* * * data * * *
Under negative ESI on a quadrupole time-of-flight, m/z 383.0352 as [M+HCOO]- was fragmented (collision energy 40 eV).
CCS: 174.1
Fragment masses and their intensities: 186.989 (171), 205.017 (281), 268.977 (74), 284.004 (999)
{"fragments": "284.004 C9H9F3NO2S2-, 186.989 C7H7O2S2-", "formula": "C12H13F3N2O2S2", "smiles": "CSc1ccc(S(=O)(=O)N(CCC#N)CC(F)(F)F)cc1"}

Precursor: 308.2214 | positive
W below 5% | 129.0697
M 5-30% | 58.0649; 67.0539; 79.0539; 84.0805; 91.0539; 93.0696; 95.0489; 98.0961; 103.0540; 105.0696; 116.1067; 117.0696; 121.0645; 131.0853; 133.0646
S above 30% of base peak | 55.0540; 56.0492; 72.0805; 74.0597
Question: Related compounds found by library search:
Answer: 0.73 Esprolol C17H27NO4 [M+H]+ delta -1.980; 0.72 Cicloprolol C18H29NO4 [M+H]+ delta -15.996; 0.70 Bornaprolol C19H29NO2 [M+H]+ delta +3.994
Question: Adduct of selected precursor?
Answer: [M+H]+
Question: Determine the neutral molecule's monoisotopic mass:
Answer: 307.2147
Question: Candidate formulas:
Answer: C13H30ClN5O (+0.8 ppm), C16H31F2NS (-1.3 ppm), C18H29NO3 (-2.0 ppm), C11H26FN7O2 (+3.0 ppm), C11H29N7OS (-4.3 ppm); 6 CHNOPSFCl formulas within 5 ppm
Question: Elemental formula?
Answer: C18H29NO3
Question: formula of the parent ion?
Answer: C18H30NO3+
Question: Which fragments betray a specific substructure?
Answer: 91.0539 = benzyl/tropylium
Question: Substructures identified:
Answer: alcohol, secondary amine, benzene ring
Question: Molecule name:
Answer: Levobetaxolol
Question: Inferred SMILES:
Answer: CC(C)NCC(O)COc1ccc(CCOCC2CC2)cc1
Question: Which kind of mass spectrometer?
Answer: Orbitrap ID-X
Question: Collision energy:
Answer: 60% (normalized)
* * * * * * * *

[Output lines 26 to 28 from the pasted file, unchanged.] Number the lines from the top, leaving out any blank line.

Answer: Levobetaxolol
Question: Inferred SMILES:
Answer: CC(C)NCC(O)COc1ccc(CCOCC2CC2)cc1